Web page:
Burma's Thein Sein in landmark White House visit (Click here to view article)

Burmese President Thein Sein became the first leader from the country to visit the White House in nearly half a century on Monday, but the historic meeting with US President Barack Obama has angered critics of Burma’s human rights record.
Burmese President Thein Sein met with US President Barack Obama in a landmark trip to the White House on Monday, becoming the first leader from his country to visit Washington in nearly 50 years.
In a scene that would have been unimaginable just a few years ago, former general Thein Sein was welcomed to the White House by Obama, who referred to Burma as Myanmar in a symbolic gesture. The latter name was introduced in the country while it was under military rule, and has gradually come into greater use by US officials as ties between the two countries have improved.
Obama congratulated Thein Sein’s reform efforts in Burma, promising that Washington would offer further political and economic support in the future. The US president, however, expressed his “deep concern” over ethnic violence targeting the country’s minority Rohingya Muslim population.
"The displacement of people, the violence directed towards them needs to stop," Obama said.
Speaking throught a translator, Thein Sein told reporters that his country faced "many challenges," adding that Obama's policy of engagement towards Burma had helped the reform process.
"For democracy to flourish in our country, we will have to move forward, and we will have to undertake political reforms and economic reforms," Thein Sein said.
US support for Burma reforms
Since coming to power as a civilian in 2011, Thein Sein has freed hundreds of political prisoners, easing censorship and letting long-detained opposition icon Aung San Suu Kyi enter parliament.
The US has been quick to signal support for the country’s rehabilitation and encourage further reforms by engaging with its leadership and lifting economic and political sanctions.
“President Thein Sein's visit underscores President Obama's commitment to supporting and assisting those governments that make the important decision to embrace reform,'' the White House said in its announcement of Monday's visit.
Thein Sein’s visit to the White House comes six months after Obama made history with an unprecedented visit to Burma. Meanwhile, recent weeks have seen the US end sweeping restrictions on visas for Burmese officials.
Obama administration 'ignoring crimes against humanity'
However, critics have argued that the Obama administration’s decision to invite Thein Sein to Washington was premature and takes pressure off Burma to address current abuses, such as recent anti-Muslim violence, to which security forces allegedly turned a blind eye.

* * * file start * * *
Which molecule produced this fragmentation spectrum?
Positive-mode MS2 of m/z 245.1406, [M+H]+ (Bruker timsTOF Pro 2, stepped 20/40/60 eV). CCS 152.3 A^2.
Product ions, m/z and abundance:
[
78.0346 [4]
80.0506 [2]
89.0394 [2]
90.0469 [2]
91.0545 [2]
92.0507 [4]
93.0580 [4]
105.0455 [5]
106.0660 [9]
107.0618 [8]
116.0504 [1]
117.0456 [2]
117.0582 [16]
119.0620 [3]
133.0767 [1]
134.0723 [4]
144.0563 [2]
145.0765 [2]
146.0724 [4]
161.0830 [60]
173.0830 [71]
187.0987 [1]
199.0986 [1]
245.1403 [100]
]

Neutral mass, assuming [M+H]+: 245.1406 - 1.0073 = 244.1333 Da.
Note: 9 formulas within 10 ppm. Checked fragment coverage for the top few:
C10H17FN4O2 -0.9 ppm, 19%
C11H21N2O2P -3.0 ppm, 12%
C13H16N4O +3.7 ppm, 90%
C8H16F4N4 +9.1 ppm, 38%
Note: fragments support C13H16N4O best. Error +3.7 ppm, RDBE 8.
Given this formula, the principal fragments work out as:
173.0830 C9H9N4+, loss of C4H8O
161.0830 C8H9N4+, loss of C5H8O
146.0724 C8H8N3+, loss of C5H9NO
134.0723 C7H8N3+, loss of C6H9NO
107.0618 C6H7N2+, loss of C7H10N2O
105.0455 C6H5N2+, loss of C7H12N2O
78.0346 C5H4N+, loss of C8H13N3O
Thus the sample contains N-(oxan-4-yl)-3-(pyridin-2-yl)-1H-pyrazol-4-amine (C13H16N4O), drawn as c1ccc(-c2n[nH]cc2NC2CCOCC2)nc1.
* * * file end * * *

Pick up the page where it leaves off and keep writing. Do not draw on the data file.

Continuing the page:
A recent Human Rights Watch report accused Burma of a "campaign of ethnic cleansing" against the Rohingya, a mostly Muslim minority who are not even considered citizens of the predominantly Buddhist nation.
The US Campaign for Burma, an advocacy group that plans protests against Thein Sein, said that the United States should have retracted or at least frozen gestures toward Burma as a condition to stop abuse of the Rohingya.
"President Obama is sending the message that crimes against humanity by state forces against ethnic and religious minorities in Burma will be ignored by his administration," said Jennifer Quigley, the group's executive director.
There has also been mixed progress on 11 reform commitments made by the Burmese government in November just before Obama visited.
The country’s leadership has permitted the International Committee of the Red Cross access to its notorious prisons for the first time in seven years, but hasn't allowed adequate humanitarian access to conflict zones where tens of thousands have been displaced.
US lawmakers have also voiced apprehension over the extent of the country’s engagement with Burma.
“I'm incredibly concerned about the facts on the ground in Burma, including human rights violations against ethnic nationalities, the use of rape as a weapon of war and brutal violence against Muslims - including women and children,'' Democratic Representative Joe Crowley, a prominent voice in Congress on Burma, said in a statement. He urged the administration to stick to its initial policy of “action for action'' in its relations with Burma.
On the eve of Thein Sein's arrival, Crowley and Republican Representative Peter King introduced legislation aimed at extending a ban on gem imports from Burma that will lapse in July. Much of the jade and rubies Burma exports come from northern Kachin State, the scene of bitter fighting in recent months between the army and ethnic rebels.